Economic Policy Working Group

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Central Bank Governance And Oversight Reform

via Books by Hoover Fellows
Wednesday, May 4, 2016

Edited by John Cochrane and John Taylor. A group of distinguished scholars and policy makers discuss key questions about Federal Reserve decision making, oversight, and governance, both internal and external.

The Habit Habit

by John H. Cochrane via Economics Working Papers
Sunday, March 27, 2016

Economics Working Paper WP16105

Featured

A New Tool For Avoiding Big-Bank Failures: ‘Chapter 14’

by Emily C. Kapur, John B. Taylorvia Wall Street Journal
Thursday, March 10, 2016

Bernie Sanders is right, Dodd-Frank doesn’t work, but his solution is wrong. Here’s what would work.

Karl Brunner, Scholar: An Appreciation

by Allan H. Meltzervia Economics Working Papers
Sunday, December 13, 2015

Economics Working Paper WP15116

Pages

About

The Working Group on Economic Policy brings together experts on economic and financial policy at the Hoover Institution to study key developments in the U.S. and global economies, examine their interactions, and develop specific policy proposals. Read more...

Events

Archive of Working Papers on Economic Policy

Speeches and Testimony

John B. Taylor

Books

Media

Featured

Executive Power And The Rule Of Law Conference

Friday, June 10, 2016
Hoover Institution, Washington DC

The Hoover Institution hosts a conference on "Executive Power and the Rule of Law" on Friday, June 10, 2016 from 8:00am - 4:30pm.

Event

Policy Seminar with Terry Anderson and Dominic Parker

Tuesday, May 10, 2016
Annenberg Conference Room, Lou Henry Hoover Building
Terry Anderson, Senior Fellow at the Hoover Institution and the executive director of PERC, and Dominic Parker, Assistant Professor in the Department of Agricultural Economics & Applied Economics at the University of Wisconsin, discussed their work on “Unlocking the Wealth of Indian Nations.”
Event
In the News

International Monetary Stability - Past, Present, And Future: A Policy Conference

Thursday, May 5, 2016
Hoover Institution, Stanford University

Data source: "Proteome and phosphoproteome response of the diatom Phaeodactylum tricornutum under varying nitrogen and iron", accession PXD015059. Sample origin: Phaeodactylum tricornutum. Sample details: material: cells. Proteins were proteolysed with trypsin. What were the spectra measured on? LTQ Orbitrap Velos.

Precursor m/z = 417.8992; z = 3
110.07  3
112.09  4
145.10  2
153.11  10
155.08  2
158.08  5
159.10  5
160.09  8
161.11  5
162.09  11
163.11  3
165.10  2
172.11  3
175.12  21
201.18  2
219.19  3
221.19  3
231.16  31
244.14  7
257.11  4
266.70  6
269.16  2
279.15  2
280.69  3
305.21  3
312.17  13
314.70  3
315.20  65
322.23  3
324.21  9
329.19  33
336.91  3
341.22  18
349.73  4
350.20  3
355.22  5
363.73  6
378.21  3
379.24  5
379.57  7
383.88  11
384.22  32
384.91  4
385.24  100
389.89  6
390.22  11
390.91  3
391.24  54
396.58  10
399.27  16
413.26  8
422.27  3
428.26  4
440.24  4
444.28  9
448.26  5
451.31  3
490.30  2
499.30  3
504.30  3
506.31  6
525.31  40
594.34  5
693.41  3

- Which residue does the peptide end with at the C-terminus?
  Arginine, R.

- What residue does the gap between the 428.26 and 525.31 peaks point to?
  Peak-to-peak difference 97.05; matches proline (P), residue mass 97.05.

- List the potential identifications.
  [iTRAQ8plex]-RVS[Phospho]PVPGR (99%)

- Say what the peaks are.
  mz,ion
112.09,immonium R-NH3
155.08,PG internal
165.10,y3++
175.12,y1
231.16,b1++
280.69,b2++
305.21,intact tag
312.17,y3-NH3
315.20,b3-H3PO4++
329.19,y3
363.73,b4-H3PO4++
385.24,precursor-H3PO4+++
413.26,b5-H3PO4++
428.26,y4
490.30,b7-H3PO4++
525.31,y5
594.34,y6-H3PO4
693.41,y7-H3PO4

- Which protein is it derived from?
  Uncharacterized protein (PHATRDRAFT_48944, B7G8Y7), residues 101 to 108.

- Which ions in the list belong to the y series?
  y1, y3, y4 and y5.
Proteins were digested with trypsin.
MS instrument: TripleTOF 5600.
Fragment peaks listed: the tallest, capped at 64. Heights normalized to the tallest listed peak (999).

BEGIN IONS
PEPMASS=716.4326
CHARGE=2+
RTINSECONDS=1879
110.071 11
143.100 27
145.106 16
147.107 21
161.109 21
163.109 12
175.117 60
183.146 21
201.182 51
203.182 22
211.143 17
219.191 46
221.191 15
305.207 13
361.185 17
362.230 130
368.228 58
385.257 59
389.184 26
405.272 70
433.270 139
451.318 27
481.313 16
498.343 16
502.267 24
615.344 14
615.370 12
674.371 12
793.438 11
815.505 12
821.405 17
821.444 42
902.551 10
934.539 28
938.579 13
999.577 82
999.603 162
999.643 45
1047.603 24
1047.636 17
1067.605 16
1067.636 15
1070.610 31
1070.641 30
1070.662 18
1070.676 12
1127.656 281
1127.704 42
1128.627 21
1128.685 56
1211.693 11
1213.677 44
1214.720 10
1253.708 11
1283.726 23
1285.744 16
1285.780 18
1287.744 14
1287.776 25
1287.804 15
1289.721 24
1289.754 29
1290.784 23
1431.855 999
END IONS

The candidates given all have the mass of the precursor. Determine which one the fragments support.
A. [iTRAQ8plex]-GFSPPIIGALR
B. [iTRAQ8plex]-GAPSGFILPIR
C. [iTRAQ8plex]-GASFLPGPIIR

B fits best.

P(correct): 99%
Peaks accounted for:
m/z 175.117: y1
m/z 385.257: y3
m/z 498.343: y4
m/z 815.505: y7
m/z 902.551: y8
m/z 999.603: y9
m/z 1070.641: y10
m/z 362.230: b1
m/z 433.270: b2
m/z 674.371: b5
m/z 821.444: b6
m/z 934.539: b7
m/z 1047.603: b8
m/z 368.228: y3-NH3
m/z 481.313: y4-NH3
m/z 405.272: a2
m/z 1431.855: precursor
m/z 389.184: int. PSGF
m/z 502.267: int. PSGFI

The world economy has recently been experiencing highly volatile foreign exchange and capital markets, a spread of unusual monetary policy actions, and disappointing growth and stability. These developments have led to a host of policy proposals ranging from reforms of the international monetary system built on rules-based monetary policy in each country to more interventions in the form of capital controls, exchange market actions, and macro-prudential regulations. The aim of the conference is to examine these recent developments and consider policy options.

Event

Policy Seminar with Raj Chetty

Tuesday, April 26, 2016
Annenberg Conference Room, Lou Henry Hoover Building

Raj Chetty, Professor in the Economics Department at Stanford University, discussed his work on “Neighborhoods and Economic Opportunity in America.”

Event

Policy Seminar with Joshua Rauh

Friday, April 15, 2016
George Shultz Conference Room, Herbert Hoover Memorial Building

Joshua Rauh, Professor of Finance at the Stanford Graduate School of Business, discussed his work with Xavier Giroud on “State Taxation and the Reallocation of Business Activity: Evidence from Establishment-Level Data.”

Event

Policy Seminar with Lawrence Summers

Friday, March 25, 2016
Room 115, Lou Henry Hoover Building
Lawrence Summers, President Emeritus and Charles W. Eliot University Professor at Harvard University, talked about Secular Stagnation and American Economic Policy.  
Event

Policy Seminar with Robert Barro